Energy bills will cost more for 7.2 million households this winter despite an expected fall in the price cap, analysis finds
- Partly due to £400 energy support payments not being available this year
A third of households face spending more on energy this winter than last year despite an expected fall in the price cap for gas and electricity, according to a think-tank.
Analysis by the Resolution Foundation suggests that while the cost per unit of energy is coming down, 7.2 million – or 35 per cent of homes – in England will spend more.
That is partly because the £400 energy support payments given to all households by the government last year will not be available.
In addition, the so-called daily ‘standing charge’, a flat fee charged to all users, will be higher.
The report comes ahead of an announcement on Friday by regulator Ofgem on the energy price cap level from October.
Analysis by the Resolution Foundation suggests that while the cost per unit of energy is coming down, 7.2 million – or 35 per cent of homes – in England will spend more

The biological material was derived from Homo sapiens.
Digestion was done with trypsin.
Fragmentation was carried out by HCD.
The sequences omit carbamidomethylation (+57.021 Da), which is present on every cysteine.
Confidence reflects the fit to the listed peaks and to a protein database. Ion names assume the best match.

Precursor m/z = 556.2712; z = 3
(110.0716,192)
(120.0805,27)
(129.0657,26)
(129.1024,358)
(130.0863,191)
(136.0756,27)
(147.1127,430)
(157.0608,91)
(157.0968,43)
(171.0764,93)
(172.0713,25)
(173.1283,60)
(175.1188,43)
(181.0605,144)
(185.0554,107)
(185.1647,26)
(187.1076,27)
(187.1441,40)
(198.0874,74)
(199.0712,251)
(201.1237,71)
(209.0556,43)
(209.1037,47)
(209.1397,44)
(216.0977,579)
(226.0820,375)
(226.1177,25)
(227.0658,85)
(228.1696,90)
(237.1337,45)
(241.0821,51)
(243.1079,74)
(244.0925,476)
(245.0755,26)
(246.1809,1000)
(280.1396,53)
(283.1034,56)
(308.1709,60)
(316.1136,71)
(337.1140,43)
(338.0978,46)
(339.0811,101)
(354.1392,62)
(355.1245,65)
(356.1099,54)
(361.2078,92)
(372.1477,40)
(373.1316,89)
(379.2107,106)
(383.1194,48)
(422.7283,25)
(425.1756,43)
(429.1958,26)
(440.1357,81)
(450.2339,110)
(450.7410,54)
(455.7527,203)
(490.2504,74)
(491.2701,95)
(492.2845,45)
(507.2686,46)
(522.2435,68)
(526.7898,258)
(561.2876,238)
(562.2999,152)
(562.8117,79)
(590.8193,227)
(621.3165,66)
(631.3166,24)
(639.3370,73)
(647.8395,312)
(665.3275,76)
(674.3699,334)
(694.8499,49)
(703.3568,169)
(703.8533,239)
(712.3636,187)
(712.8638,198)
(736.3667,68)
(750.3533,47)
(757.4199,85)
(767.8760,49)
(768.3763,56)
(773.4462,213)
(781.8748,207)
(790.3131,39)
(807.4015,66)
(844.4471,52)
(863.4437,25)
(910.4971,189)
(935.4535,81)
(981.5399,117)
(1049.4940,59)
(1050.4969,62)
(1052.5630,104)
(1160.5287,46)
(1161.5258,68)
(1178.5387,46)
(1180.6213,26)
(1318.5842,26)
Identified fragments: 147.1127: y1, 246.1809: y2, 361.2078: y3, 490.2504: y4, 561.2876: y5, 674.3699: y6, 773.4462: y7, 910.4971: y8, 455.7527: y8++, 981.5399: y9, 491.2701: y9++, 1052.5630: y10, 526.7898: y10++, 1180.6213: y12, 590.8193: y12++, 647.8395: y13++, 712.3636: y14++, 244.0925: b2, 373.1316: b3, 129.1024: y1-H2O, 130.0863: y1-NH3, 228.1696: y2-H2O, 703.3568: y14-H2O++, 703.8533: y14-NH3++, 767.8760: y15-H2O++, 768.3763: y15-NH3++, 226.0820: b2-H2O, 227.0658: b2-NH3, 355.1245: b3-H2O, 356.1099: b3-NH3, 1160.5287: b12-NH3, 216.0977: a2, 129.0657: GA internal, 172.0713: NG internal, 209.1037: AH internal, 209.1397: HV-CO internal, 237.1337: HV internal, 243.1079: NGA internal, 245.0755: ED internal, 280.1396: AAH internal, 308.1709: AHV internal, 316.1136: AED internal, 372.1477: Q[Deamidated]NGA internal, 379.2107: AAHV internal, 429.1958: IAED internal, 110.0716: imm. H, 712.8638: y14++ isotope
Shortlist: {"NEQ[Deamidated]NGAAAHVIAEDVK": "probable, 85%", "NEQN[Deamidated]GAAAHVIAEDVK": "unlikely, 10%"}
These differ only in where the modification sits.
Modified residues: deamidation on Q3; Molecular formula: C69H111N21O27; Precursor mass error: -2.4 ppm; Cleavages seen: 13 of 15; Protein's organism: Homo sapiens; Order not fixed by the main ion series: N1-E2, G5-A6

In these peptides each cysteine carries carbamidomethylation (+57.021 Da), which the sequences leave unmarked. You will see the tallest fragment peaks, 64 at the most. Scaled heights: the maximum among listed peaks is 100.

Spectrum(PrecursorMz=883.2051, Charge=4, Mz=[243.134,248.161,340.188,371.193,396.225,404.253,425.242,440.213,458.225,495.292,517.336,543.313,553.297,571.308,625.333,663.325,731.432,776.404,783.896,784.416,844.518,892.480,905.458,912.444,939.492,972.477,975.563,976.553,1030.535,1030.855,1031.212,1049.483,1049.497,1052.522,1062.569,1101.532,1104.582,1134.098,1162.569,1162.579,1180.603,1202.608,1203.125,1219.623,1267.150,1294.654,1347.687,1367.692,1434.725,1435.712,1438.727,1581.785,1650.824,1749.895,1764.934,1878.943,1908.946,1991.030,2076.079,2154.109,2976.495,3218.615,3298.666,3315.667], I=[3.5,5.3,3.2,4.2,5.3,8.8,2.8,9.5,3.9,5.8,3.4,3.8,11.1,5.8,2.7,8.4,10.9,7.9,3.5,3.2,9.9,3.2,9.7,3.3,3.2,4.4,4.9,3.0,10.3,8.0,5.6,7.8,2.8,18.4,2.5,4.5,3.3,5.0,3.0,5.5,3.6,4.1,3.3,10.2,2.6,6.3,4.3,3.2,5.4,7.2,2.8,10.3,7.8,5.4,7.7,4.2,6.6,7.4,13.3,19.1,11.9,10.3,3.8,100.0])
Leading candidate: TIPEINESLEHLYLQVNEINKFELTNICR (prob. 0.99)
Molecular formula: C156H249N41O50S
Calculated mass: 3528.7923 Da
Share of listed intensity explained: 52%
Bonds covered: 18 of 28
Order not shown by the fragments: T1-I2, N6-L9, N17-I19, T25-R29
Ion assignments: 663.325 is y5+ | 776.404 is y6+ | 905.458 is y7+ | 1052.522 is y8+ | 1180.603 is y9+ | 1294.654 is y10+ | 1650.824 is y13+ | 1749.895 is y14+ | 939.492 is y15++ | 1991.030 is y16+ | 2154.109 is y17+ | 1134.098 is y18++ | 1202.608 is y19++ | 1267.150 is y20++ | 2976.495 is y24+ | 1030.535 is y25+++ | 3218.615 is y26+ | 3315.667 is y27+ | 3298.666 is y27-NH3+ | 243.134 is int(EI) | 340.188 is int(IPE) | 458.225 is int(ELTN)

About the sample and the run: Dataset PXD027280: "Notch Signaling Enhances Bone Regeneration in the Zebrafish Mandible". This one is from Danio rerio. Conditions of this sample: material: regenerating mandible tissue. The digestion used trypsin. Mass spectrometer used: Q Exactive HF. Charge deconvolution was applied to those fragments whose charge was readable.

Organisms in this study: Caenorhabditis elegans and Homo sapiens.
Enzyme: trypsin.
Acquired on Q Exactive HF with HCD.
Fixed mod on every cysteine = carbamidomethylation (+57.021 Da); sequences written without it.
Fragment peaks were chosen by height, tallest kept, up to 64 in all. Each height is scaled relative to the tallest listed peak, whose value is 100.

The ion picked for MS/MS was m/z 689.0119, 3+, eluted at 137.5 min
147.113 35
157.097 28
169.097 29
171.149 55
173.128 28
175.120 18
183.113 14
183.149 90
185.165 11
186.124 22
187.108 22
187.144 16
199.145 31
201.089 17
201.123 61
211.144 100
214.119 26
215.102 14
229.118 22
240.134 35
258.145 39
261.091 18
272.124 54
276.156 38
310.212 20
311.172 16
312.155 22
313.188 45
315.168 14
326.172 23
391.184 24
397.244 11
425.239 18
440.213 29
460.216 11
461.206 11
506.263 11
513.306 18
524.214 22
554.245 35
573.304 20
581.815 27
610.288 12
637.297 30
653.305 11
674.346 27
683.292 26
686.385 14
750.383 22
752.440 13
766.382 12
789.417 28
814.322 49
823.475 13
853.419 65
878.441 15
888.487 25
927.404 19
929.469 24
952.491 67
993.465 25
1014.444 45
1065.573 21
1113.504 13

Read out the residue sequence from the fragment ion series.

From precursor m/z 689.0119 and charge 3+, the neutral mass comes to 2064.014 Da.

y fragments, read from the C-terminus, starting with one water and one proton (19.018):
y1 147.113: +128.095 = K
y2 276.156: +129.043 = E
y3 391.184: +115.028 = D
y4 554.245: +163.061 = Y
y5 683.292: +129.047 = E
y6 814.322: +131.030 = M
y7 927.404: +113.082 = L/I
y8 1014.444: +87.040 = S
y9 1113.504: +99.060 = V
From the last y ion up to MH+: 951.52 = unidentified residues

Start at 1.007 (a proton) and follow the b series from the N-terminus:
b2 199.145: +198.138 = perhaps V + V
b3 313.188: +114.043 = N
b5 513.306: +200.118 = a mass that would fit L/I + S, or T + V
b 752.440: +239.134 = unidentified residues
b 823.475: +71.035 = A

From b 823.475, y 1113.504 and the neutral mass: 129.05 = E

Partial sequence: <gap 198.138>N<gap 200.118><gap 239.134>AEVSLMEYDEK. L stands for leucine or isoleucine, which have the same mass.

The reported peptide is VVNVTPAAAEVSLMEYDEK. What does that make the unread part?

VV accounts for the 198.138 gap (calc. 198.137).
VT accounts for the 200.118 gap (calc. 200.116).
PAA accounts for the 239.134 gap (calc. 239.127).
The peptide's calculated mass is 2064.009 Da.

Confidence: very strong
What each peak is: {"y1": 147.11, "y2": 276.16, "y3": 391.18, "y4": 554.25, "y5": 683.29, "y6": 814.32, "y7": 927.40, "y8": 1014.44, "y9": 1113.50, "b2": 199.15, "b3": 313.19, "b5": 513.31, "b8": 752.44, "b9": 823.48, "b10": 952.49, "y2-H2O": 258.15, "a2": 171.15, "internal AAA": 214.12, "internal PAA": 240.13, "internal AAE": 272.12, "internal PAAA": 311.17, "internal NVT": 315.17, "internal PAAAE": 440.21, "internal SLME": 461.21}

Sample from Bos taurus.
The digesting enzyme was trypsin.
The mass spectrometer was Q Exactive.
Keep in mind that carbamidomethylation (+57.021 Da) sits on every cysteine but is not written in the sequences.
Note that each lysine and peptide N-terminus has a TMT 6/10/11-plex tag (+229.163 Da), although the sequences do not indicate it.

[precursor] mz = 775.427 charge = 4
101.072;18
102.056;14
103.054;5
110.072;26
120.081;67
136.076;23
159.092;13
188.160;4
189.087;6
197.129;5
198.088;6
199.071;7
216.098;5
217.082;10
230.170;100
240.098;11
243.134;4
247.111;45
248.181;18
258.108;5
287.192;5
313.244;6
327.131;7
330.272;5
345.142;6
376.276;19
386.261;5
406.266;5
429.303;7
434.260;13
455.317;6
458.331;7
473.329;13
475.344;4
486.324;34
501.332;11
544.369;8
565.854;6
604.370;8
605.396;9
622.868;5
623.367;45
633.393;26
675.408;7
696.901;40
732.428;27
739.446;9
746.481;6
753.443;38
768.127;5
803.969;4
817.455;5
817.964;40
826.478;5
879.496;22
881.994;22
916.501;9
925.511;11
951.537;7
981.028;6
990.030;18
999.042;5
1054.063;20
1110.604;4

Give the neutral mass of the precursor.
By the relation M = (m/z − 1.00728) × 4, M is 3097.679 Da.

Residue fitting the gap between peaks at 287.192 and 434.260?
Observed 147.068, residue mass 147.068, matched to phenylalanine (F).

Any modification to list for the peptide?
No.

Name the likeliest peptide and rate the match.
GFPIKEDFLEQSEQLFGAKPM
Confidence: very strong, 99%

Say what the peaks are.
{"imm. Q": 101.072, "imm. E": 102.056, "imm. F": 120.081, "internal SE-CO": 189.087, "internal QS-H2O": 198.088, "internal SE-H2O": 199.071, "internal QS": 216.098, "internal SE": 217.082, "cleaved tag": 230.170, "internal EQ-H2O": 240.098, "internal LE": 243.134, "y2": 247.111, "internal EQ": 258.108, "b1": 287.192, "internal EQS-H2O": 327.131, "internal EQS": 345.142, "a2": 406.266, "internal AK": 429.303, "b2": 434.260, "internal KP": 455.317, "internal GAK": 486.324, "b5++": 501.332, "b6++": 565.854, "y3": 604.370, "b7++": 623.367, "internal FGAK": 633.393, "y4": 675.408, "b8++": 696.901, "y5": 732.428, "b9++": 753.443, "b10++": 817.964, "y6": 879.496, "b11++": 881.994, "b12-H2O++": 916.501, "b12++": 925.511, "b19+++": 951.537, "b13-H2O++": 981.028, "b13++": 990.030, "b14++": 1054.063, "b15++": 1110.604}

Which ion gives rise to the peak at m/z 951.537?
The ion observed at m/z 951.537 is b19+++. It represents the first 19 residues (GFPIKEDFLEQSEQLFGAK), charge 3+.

The rise this winter is in part blamed on the £400 energy support payments given to all households by the government last year not being available
The cap on the per-unit cost of gas and electricity – which soared last year after Russia’s invasion of Ukraine – is expected to fall, as wholesale energy costs have come down.
Latest analysis by consultants Cornwall Insight suggests that will cap typical households bills at £1,925, down from the current level of £2,074.
But the Resolution Foundation said the headline figure would mask a wide variation in the impact on households.
Those who use the most energy will see the biggest falls – enough to offset the removal of government help and higher standing charges.
But those who use relatively little will face higher bills this winter than last, the think-tank found.
Jonathan Marshall, senior economist at the Resolution Foundation, said: ‘More than one in three households across England will be shocked to discover that their energy bills could actually be higher this winter than last winter.
‘This increase will be particularly acute for England’s poorest families, a quarter of whom will spend at least £100 more on energy bills this winter compared to last year.’